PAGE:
HISTORY IS COOL: 70 years ago

Sept. 28, 1951

Polio epidemic

One Essex County school has not reopened this fall and two others have closed due to an outbreak of poliomyelitis.

John Carr of Elizabethtown, chairman of the Essex County Chapter of the National Foundation for Infantile Paralysis, said there are at least 30 cases of polio in the county with Westport, Elizabethtown, Essex and Keeseville being hardest hit. Only about 25% of the cases are children.

The Elizabethtown Central School has not reopened for fall sessions and the Westport and Willsboro schools have been closed. They will probably not be opened until Oct. 1.

Carr said there are nine cases of infantile paralysis in Elizabethtown, seven in Essex, five in Westport, five in Keeseville, two in Willsboro and one Lake Placid child, 2 years old, is stricken, although he contracted the disease out of state. Carr said 76% of the people ill with the disease are over 18 years of age.

The great majority of the cases are “mild,” Carr said, although a small boy and girl are receiving treatment in iron lungs in the Physicians Hospital in Plattsburgh. Some other cases are termed “severe,” but not critical.

There has been one fatality from polio in the county. Sherman Mather, 42, of Whallonsburg, superintendent of schools for the second supervisory district, died of the disease in the Physicians Hospital two weeks ago.

Santas in Syracuse

Two men who said they were “Santa’s helpers” and came from the North Pole flew into Syracuse last week to rent about 6,000 square feet of floor space at the new War Memorial Auditorium.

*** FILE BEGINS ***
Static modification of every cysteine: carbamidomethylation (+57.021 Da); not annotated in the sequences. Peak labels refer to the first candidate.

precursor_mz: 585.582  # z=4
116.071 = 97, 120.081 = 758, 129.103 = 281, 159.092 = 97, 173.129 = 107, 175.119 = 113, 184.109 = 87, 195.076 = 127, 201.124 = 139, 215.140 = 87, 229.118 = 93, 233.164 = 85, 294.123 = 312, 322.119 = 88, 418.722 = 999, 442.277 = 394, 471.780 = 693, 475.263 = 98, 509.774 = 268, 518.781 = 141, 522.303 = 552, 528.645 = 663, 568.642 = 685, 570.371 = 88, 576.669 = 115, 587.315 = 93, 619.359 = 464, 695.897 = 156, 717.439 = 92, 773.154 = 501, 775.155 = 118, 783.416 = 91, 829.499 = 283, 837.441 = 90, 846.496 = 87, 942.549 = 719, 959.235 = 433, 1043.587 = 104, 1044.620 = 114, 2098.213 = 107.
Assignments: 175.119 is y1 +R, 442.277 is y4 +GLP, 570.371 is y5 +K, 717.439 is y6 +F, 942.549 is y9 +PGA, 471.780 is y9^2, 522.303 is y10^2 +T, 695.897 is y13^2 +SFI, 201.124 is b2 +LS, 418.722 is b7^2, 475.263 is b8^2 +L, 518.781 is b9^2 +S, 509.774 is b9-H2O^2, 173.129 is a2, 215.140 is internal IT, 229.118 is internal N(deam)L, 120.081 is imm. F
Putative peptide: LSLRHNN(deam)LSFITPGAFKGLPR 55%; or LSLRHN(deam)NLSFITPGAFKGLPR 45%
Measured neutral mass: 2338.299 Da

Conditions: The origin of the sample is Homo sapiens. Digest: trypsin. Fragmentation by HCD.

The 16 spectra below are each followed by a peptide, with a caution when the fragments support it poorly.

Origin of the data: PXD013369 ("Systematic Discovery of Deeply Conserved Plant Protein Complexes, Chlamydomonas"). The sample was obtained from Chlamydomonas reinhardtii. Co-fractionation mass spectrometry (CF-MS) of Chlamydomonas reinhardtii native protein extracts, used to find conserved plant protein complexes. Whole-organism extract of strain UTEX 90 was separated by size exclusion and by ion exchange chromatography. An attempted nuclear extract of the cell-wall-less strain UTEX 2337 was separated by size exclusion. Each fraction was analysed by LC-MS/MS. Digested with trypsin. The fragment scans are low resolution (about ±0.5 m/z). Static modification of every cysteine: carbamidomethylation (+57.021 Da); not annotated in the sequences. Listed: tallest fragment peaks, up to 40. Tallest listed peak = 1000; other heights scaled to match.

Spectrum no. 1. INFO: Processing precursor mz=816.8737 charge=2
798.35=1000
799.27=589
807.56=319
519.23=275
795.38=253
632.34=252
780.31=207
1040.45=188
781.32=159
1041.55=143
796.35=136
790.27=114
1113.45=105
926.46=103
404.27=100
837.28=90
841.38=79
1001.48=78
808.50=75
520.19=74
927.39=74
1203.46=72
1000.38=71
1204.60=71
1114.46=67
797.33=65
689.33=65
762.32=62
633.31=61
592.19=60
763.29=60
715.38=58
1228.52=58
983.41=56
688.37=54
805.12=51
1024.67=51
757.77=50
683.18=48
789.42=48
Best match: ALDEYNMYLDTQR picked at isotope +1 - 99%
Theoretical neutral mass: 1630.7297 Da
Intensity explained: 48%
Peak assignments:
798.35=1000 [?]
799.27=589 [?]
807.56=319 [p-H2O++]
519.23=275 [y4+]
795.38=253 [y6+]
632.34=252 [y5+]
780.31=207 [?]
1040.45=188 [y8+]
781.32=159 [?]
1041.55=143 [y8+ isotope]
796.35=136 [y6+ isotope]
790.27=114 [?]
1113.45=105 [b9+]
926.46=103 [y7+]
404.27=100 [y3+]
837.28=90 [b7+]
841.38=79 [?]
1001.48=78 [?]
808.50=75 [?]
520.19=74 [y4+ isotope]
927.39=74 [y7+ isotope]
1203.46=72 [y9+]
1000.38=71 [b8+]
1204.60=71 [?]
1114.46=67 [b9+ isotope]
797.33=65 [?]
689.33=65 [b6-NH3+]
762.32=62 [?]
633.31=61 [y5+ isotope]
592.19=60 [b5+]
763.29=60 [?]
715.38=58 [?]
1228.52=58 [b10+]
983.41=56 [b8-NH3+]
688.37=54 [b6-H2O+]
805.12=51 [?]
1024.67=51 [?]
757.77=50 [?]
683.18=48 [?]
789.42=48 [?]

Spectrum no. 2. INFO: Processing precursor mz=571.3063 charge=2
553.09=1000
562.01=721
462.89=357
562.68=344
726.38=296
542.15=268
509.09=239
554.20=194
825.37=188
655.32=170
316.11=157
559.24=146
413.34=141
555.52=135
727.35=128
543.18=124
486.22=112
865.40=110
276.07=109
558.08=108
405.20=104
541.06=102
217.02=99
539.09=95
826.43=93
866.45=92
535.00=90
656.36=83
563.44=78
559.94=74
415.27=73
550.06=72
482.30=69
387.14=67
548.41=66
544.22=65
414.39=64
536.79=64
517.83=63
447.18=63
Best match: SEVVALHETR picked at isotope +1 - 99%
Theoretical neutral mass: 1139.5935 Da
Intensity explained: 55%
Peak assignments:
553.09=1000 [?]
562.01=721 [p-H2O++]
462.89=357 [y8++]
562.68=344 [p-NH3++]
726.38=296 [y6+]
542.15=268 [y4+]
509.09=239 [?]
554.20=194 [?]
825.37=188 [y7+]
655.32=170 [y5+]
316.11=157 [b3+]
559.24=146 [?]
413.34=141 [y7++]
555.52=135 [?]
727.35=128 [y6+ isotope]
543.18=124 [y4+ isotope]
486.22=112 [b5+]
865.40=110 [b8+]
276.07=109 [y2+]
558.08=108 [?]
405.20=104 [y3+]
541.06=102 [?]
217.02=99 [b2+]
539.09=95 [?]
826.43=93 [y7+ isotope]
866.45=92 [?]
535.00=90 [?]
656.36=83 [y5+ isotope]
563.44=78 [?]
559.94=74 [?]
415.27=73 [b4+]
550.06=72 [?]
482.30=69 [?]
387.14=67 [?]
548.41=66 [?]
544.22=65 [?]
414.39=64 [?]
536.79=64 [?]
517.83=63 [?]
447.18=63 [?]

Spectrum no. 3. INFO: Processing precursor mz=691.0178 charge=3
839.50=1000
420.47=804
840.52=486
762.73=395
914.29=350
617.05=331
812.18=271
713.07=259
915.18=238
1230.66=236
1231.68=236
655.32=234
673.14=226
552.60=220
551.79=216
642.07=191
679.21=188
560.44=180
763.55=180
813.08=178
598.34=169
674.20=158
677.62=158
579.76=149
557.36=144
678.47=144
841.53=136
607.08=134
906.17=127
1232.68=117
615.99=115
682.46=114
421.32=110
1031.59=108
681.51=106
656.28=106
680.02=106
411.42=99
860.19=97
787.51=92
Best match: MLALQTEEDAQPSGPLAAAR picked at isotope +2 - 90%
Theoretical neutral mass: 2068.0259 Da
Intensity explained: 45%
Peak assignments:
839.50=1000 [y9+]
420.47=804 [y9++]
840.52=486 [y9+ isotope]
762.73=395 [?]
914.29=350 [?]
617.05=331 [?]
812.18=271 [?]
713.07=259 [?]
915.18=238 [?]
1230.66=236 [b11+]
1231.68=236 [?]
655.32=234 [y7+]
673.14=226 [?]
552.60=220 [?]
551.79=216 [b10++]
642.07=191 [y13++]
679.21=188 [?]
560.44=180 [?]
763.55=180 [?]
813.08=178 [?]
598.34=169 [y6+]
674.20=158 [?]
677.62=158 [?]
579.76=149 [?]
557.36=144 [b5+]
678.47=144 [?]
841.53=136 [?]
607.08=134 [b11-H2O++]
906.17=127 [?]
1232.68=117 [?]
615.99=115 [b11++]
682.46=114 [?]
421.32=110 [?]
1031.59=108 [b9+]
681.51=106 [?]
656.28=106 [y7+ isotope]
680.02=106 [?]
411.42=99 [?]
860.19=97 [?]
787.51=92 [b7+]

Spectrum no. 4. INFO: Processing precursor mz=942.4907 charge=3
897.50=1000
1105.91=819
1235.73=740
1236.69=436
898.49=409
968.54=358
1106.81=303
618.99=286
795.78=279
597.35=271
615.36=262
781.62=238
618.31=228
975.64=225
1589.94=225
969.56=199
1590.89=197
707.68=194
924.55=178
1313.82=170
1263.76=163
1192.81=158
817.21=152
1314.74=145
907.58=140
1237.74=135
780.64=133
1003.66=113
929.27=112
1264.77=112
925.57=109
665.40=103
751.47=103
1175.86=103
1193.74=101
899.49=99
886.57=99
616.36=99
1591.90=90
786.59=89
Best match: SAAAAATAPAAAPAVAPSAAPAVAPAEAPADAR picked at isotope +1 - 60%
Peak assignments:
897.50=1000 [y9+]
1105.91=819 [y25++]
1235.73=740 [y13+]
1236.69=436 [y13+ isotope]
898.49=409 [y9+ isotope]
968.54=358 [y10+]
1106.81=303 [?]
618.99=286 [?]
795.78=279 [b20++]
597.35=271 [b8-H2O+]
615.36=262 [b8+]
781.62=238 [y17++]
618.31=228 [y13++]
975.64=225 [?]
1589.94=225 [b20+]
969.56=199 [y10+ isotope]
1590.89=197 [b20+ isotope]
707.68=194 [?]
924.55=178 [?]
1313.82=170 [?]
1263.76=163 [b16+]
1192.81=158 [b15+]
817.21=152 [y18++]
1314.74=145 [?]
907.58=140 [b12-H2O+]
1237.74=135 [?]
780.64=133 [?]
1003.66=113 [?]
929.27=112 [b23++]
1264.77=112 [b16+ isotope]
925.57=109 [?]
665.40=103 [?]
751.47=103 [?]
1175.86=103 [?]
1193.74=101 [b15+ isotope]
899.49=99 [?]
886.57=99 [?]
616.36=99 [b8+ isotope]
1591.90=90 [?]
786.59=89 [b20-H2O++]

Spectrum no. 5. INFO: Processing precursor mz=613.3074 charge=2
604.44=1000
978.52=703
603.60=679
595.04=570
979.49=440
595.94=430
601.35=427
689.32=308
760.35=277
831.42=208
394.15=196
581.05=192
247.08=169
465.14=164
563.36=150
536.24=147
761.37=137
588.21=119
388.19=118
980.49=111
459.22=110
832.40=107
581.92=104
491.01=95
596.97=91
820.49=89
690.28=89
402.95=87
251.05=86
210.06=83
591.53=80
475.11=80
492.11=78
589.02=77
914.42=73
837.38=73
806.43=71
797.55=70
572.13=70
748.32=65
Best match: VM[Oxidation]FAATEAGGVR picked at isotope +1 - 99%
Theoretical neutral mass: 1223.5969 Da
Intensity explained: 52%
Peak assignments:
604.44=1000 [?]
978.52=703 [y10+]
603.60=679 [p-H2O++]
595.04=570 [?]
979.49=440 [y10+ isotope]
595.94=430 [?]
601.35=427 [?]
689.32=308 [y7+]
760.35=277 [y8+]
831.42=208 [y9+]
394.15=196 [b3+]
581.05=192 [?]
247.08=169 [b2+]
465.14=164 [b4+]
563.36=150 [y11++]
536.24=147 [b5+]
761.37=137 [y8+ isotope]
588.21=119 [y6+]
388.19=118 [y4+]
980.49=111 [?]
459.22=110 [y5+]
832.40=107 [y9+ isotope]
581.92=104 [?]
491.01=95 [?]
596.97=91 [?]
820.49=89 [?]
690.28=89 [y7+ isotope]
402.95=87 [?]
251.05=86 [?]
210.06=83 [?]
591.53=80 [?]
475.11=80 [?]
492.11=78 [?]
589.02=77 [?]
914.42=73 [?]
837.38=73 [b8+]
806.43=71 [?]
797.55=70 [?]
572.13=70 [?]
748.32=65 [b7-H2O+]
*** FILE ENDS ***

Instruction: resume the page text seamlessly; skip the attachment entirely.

The pair, when not wearing their beards and red suits, answer to the names of Harold Fortune and Julian Reiss, both members of a three-man corporation which sponsors North Pole, N.Y., a Santa Claus village on the side of Whiteface Mountain in the town of Wilmington.

Reiss said North Pole, Inc., plans to spend $30,000 erecting an exact miniature of the fairyland village during the Syracuse Sports and Vacations Show from April 12 to 20.

The model of the actual village will measure about 100 feet by 60 feet, Reiss said. The North Pole community, now in its third year, is an attraction.

Heartbreak Ridge

Sgt. Norman McCasland Jr. has been on the front lines at “Heartbreak Ridge” in eastern Korea for the past two weeks, according to word received here by his parents, Mr. and Mrs. Norman McCasland Sr. McCasland is a member of the Second Division.

(The Adirondack Daily Enterprise reported on Aug. 8, 1952 that McCasland spent his 21st birthday on Heartbreak Ridge in 1951 — one of only 19 men in his outfit to get to the top. He also fought at Bloody Hill, Mundoung Valley and other battles. The news report said he was spending time at home on a 30-day furlough, arriving in Lake Placid on Aug. 6 after 10 months of frontline fighting in Korea. He served on Koje Island for several weeks before his rotation home and was to report to Fort Devens, Massachusetts, at the end of his leave.)